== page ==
We spend the first hours of the morning gliding on our skis through thick beech forest. There’s barely a sound all around us. The only clue that we are not entirely alone here are the fresh paw tracks. A rabbit and a fox, the prey followed by its predator. For a moment I stop and wonder what life would be like if we as humans still had natural predators. Would our respect for nature be greater since we’d be more at its mercy?

The path is covered by sharp rocks which makes wearing our skis impossible, but we reach the second summit, La Gallinola (1923m), after the taxing uphill climb in our crampons. The view we have from here is plenty reward for all our efforts to make it up here. We can see the mountains of Central Italy, even Gran Sasso, the highest peak of all the Apennine mountain range, and the renowned isles of the Gulf of Naples. Lunch spots don’t often get much better than this!

We’re quick and efficient as we follow the rocky ridge down. At sunset, we find a crumbling and slightly eerie construction in the middle of nowhere. It’s open. Considering our sleep deprived states, to us, this place is a five-star hotel.

At dawn, we wake with more positivity than the day before. Mirko is the fastest of the three of us. While Stefano and I are still busy taking down the tent, he has already packed everything up and is eating breakfast.

We get out in the grasp of the blue hour. The deep blues of the clear sky are astonishing. They’re soon replaced by pastel pink and turquoise, while the peaks of the mountains around us are doused in red and orange.

At the foot of the last mountain, Mount Miletto, we collectively make the decision to climb to its 2050m summit straight rather than taking the longer, normal route in the hope it will spare us some time for the long descent. Three hours later and we’re on the top. The iron cross signalling the summit is thick with ice shaped by the wind. Just a quick stop here to rest our shoulders, and we’ll begin our route down.

The south face of Monte Miletto, we discover, is way more wild than its northern side. Well above the tree-line, here there’s no evidence of life existing, just ice, snow and rock.

We tackle a 400 meter steep traverse with varying ice conditions: in some points it’s hard, in other parts it crushes under our feet. I don’t feel safe. I look down. All that lies beneath me is a steep icy slide littered with rocks for at least 300 meters straight into the woods.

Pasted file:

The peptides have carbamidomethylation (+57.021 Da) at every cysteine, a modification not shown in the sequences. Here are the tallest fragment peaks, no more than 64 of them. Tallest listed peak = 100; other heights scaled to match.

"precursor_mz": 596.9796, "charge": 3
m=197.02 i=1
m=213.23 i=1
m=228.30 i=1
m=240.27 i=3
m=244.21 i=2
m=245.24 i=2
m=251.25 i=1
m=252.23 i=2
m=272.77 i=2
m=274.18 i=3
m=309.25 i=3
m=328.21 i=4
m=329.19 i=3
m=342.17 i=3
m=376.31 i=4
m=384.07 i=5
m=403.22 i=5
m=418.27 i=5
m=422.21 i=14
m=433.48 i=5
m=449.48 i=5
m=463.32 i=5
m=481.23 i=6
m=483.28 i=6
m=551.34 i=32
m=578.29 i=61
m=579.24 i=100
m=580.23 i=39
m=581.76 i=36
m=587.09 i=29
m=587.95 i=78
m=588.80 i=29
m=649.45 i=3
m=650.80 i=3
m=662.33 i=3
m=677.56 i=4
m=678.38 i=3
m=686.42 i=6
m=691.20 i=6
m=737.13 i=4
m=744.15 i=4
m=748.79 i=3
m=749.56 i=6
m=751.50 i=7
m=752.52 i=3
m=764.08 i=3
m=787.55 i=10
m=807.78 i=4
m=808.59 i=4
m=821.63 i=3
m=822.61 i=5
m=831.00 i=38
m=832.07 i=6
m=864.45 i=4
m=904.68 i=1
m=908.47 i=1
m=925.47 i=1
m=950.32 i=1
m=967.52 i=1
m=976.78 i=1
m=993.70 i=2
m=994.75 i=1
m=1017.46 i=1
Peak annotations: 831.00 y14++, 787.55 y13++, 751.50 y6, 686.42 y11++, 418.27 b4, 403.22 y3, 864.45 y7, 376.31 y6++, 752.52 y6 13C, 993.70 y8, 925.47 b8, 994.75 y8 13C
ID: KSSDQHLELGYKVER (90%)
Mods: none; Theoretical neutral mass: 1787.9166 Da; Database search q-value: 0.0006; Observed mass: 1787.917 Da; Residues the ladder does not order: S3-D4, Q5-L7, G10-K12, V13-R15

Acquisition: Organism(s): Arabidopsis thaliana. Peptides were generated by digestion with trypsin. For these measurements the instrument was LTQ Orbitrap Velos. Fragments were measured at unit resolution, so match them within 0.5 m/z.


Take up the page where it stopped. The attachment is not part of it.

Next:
With the memory of the fall two days ago, I step slowly and with more caution than normal. ‘If you fall this time, you die. Slow and steady, just breathe!’ I say to myself. I’m terrified by the thought of another fall as I stomp at every inch of snow before taking the step.

My companions proceed way faster than me and I realise the fear is clouding my judgement.

After what seems to take forever, relieved, I allow myself to fall flat onto the level ground. As we continue, we’re able to ski once more, facing the lake as we make our way down, from an angle I’ve never seen it before.

My companions proceed way faster than me and I understand that I am perceiving danger through amplified fear

In late afternoon, soon after the sun sets beneath the mountains around us, we arrive back at the car we left just three days before. Exhausted but content, we feel privileged to have lived such an experience together.

This mountain range that runs from north to south grants you nothing, not even the beautiful landscapes that are so often taken for granted in the mountains. It forces you to struggle for every meter gained. It makes you swear and sweat, as you question why it is you’re even doing this. The Apennines afford you no discount and no shortcut, and for this I am grateful. Grateful to have have grown up and developed as a person and as a photographer on these blunt peaks. Here you have to seek the glimpses of beauty and the breathtaking moments. And it is not guaranteed that on every peak or on every path you will ever even find it.

The Apennines offer no certainties, only a slap in the face, and often for poor reward. I keep coming back though, because I’ve learned to love these mountains, despite their labels among many purists as ‘not real mountains’ as they don’t reach 3000 or 4000 meters like the Alps or the Dolomites. I love them because they’ve taught me the art of patience and resilience.